Now it is late September, with summer officially coming to a close last Friday. We are in the Gunks after a rapid but active trip through Michigan, Montreal and New England. And while we both still long for big days in the mountains and rue their almost total absence from the past couple months, this unexpected summer has not gone wasted. Without a forced change of plans we would have never been anywhere near Missouri or the “Path of Totality” to share the surreal Eclipse experience with about 50 other locals along the banks of a muddy river. We wouldn’t have spent as much time with Remy’s dear grandparents or friends scattered across the west. We wouldn’t have discovered the pastoral beauty (and very stubborn and smart trout) of Wisconsin’s Driftless Area, and we would have completely missed out on the human circus that was the Minnesota State Fair. Those experiences, in their own way, were all certainly worthy of the time that we devoted to them.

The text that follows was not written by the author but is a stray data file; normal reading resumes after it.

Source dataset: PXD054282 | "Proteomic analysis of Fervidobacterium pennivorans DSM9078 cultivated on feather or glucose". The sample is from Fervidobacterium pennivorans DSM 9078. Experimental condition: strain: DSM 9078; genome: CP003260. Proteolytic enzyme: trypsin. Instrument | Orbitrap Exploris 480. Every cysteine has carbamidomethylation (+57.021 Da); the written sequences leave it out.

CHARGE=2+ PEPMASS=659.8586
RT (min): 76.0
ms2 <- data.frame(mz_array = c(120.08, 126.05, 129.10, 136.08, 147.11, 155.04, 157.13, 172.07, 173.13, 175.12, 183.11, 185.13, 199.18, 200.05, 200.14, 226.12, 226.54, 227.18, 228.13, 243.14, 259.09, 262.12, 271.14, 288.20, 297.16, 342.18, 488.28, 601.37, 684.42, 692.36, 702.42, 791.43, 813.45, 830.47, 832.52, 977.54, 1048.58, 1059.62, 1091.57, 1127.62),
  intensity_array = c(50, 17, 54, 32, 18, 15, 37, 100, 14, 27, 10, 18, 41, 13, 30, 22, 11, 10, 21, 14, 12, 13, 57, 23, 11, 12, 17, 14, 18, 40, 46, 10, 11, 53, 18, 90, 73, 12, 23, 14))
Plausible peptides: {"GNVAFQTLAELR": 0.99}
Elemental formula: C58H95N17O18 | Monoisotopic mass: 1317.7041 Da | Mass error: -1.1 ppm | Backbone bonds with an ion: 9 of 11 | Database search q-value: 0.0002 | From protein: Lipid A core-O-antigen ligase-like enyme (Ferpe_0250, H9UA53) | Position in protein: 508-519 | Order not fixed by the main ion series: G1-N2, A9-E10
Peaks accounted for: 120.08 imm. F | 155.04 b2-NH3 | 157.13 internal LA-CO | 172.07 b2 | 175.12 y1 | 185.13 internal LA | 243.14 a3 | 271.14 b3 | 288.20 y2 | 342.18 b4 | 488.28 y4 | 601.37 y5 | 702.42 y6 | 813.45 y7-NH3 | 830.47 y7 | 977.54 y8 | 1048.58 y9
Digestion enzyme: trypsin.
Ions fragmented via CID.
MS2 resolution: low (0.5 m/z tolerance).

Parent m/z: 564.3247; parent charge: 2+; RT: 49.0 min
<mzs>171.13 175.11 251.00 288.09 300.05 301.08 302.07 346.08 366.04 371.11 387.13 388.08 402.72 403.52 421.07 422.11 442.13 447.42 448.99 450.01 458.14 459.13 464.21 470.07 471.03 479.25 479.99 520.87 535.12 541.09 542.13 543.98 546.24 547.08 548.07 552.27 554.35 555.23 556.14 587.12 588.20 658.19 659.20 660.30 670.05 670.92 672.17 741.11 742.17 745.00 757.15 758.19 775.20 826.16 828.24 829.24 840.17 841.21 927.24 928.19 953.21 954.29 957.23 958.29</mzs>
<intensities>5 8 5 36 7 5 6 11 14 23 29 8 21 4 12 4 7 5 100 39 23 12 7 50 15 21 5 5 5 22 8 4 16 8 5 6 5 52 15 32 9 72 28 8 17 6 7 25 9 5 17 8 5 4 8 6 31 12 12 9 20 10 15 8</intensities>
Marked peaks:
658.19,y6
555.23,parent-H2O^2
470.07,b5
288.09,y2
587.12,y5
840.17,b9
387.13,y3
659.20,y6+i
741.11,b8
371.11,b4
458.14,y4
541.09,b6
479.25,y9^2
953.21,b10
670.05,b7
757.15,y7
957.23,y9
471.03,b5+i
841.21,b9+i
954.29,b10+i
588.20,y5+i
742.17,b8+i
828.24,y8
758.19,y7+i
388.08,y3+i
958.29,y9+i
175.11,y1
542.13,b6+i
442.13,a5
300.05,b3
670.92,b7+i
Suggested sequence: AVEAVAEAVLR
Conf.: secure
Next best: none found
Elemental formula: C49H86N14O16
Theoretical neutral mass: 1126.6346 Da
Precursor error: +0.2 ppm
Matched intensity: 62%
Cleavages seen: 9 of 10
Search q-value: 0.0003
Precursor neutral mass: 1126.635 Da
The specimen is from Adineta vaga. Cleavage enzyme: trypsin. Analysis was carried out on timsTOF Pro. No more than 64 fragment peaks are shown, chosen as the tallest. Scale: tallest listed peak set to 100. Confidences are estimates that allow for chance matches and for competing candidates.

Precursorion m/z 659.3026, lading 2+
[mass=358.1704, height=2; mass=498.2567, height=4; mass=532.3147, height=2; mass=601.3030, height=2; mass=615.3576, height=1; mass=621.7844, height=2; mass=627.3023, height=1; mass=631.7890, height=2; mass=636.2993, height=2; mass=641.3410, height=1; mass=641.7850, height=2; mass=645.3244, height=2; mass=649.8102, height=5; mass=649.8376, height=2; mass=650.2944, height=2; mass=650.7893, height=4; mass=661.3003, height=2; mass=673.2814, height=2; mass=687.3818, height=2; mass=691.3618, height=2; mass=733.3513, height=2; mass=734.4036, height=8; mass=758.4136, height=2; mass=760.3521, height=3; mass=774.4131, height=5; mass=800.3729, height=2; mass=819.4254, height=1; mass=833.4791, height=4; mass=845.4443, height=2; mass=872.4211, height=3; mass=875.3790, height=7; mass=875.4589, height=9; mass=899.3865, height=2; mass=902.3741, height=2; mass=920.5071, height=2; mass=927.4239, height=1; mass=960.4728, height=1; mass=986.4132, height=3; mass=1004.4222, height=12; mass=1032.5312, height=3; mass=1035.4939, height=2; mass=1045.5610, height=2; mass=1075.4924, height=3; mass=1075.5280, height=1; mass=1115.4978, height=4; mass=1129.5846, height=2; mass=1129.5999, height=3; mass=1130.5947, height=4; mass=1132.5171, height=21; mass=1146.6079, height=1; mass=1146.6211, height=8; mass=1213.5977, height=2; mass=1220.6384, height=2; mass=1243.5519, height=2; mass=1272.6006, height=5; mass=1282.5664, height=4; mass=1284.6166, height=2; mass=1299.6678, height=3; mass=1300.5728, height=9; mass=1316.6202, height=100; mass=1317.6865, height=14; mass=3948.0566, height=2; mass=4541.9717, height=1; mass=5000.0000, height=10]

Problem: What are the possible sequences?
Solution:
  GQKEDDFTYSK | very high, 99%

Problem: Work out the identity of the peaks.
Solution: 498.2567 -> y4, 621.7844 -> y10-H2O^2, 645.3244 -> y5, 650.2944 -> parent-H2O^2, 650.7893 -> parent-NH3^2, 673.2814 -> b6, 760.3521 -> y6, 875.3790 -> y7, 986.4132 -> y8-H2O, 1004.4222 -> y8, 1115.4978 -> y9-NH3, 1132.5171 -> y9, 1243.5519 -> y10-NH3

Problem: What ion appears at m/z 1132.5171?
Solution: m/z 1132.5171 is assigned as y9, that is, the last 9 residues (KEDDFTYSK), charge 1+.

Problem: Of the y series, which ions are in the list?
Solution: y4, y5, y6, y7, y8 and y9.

*If anyone else is inspired to plan a trip to the Boundary Waters – go do it! The area is dog-friendly and the luxury of canoe travel allows you to pack as much or as little as you wish…just be mindful that you have to carry everything over the many, many portages. Permits for overnight travel are required and the sheer number of put-in options and locations can be daunting. We called upon the expertise of Tuscaroroa Outfitters who were happy to rent just the canoe, Duluth packs and paddles and helped us a bit with the permit selection and trip planning. They were excellent and priced very fairly.
What We’re Reading
Too many books have been devoured of late to list them here. Next post will be just a list of books.